Film History Essentials: Panorama of Calcutta (1899)

What it’s about:

A traveling shot aboard a boat captures a view of life along the Ganges River in India. People bathe, wash clothes, and engage in other activities in boats and on the shore.

Why it’s essential:

Panorama of Calcutta is the oldest surviving film of India currently known to exist, but there is a great deal of uncertainty about who filmed it. It has frequently been credited to John “Mad Jack” Benett-Stanford (see right), whose official description in the Who’s Who of Victorian Cinema is: “Rogue, fox-hunter, war cameraman and archetypal English squire.” Benett-Stanford only made films from about 1898 to 1900. He captured the only images of British forces at the Battle of Omdurman in Sudan in September 1898. (This battle was famously depicted in the climax of the 1939 film The Four Feathers.) He was also the first person to arrive in South Africa with a movie camera after the outbreak of the Second Boer War in October 1899, and he shot a number of films there in the following months.

If Benett-Sanford was responsible for this film, his journey to India would have had to take place between his time in Sudan and South Africa, but there doesn’t seem to be any evidence that he made such a trip in 1899. He did spend time in India, beginning his military career there a decade earlier, and he was a well-known cameraman for the Warwick Trading Company (the distributors of this film). Those two facts may have led to his being credited, seemingly incorrectly. According to Colonial Film, some sources credit an “unknown foreign cameraman” instead. This suggests that the film could be the work of Hiralal Sen, one of the first Indian filmmakers.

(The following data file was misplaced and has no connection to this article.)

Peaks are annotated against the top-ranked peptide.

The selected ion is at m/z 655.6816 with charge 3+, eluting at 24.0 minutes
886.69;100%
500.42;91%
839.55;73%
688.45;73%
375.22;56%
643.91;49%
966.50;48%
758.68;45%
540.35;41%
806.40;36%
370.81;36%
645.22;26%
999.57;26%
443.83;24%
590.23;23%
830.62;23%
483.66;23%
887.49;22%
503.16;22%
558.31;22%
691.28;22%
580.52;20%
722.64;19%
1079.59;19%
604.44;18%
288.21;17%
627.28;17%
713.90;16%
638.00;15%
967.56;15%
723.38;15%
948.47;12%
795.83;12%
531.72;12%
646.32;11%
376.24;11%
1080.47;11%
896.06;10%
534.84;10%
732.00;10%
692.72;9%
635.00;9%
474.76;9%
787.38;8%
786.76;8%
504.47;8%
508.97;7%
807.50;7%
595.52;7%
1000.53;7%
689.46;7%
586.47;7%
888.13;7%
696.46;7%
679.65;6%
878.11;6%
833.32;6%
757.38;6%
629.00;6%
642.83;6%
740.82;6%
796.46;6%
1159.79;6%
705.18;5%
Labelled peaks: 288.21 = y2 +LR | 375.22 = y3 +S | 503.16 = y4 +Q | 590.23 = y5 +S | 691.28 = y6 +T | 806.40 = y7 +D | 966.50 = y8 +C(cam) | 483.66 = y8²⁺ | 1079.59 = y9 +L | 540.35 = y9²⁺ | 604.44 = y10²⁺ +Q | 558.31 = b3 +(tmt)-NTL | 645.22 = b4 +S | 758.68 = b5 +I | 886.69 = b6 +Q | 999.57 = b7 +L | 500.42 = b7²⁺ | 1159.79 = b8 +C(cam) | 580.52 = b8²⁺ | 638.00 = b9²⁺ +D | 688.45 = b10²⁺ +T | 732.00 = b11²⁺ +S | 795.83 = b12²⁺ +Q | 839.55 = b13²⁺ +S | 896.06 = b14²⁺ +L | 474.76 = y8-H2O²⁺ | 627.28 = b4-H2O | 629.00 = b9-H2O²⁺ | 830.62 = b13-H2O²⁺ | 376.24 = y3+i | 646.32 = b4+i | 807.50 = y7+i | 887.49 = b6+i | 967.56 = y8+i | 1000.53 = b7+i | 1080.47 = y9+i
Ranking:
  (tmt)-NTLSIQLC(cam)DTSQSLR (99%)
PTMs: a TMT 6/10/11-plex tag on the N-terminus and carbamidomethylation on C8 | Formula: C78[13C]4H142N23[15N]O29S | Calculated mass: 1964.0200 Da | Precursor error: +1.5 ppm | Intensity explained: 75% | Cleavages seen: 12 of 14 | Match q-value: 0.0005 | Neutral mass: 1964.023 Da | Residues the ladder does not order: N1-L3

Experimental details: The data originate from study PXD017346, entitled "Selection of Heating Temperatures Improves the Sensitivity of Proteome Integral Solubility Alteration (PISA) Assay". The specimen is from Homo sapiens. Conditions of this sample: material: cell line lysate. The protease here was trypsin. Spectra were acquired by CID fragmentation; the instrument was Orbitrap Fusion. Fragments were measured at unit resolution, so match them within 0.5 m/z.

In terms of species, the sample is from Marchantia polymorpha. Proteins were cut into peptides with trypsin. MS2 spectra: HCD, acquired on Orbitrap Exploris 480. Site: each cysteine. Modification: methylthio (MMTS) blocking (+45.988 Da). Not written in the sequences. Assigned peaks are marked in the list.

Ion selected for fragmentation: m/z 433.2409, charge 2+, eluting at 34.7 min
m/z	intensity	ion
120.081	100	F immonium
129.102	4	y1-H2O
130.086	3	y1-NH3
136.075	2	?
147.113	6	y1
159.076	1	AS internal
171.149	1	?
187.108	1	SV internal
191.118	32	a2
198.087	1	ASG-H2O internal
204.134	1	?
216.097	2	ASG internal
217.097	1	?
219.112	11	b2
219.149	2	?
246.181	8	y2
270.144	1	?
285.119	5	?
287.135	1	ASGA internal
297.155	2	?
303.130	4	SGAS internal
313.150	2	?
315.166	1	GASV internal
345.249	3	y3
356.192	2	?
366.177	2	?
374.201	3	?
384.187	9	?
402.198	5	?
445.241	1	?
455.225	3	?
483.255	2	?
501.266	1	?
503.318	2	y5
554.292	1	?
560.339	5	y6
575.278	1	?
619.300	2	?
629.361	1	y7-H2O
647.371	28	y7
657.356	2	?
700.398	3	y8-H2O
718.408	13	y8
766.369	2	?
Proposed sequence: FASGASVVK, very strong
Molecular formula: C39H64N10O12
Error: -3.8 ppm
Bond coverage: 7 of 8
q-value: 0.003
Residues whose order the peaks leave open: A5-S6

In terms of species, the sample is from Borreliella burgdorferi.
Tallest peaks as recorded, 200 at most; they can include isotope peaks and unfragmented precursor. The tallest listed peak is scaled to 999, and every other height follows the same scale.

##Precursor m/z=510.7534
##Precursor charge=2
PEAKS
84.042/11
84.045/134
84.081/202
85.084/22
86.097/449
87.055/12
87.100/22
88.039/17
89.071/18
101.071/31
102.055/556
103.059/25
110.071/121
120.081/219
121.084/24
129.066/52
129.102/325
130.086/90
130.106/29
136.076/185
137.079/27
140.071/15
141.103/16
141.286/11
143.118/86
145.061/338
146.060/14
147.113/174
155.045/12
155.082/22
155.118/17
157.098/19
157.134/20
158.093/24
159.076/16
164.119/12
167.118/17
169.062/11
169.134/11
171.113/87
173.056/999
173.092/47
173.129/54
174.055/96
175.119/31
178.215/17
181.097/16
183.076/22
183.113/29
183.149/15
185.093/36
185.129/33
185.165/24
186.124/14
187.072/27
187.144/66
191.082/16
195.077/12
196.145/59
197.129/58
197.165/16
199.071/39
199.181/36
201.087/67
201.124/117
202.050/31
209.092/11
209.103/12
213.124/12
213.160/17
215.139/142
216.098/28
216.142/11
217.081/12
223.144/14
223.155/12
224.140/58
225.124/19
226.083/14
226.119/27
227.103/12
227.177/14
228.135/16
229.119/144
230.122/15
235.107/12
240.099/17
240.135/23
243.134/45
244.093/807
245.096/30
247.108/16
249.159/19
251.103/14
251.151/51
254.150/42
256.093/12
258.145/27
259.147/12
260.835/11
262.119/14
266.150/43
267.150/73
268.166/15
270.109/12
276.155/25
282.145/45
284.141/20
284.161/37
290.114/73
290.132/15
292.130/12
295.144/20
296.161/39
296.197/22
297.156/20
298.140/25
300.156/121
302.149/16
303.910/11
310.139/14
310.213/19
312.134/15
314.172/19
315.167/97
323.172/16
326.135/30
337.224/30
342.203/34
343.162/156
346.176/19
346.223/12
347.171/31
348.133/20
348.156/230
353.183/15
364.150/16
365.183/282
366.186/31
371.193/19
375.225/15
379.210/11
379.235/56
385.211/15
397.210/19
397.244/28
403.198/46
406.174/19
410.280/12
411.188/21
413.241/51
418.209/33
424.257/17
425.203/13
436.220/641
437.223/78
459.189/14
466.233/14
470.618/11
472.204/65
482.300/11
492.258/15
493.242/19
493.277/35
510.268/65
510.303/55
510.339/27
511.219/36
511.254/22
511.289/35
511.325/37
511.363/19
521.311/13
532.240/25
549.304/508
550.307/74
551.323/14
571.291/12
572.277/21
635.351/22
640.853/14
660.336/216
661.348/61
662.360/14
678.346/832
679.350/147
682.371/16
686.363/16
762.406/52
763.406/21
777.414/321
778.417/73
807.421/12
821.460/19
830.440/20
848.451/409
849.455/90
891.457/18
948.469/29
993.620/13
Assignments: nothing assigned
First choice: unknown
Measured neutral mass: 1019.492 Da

Sen (see left) made his first film in 1898, with a camera borrowed from a traveling film show. He then bought a camera from the Warwick Trading Company, and formed the Royal Bioscope Company with his brother (likely the first film production company in India). The company existed for about 15 years, and Sen made newsreels, actualities, filmed stage performances, and created some of India’s first filmed advertisements. His 1903 film Ali Baba and the Forty Thieves was the first Indian feature film. Tragically, shortly before his death in 1917, a fire destroyed all of his films, and no films definitively attributed to him are known to have survived.

However, he did have a business connection with the Warwick Trading Company during this time. Sen also operated out of Kolkata (formerly Calcutta), where he grew up, making it seem plausible that he could have filmed Panorama of Calcutta. There’s just one problem: This film was not shot in Kolkata at all. It was actually filmed in Varanasi (formerly Benares), the “spiritual capital of India,” over 400 miles to the northwest.

The mislabeling of the film dates to its original catalogue listing by Warwick, though whether this was accidental (due to the film’s inclusion in a batch of films depicting Kolkata), or deliberate (to provide the film’s British audience with a more familiar frame of reference) is unknown. As for the identity of the cameraman, perhaps it was filmed by an associate of Sen’s from the Royal Bioscope Company. It may also have been filmed using the camera Sen borrowed in 1898 (owned by a “Professor” Stevenson), as the traveling film show continued on through India.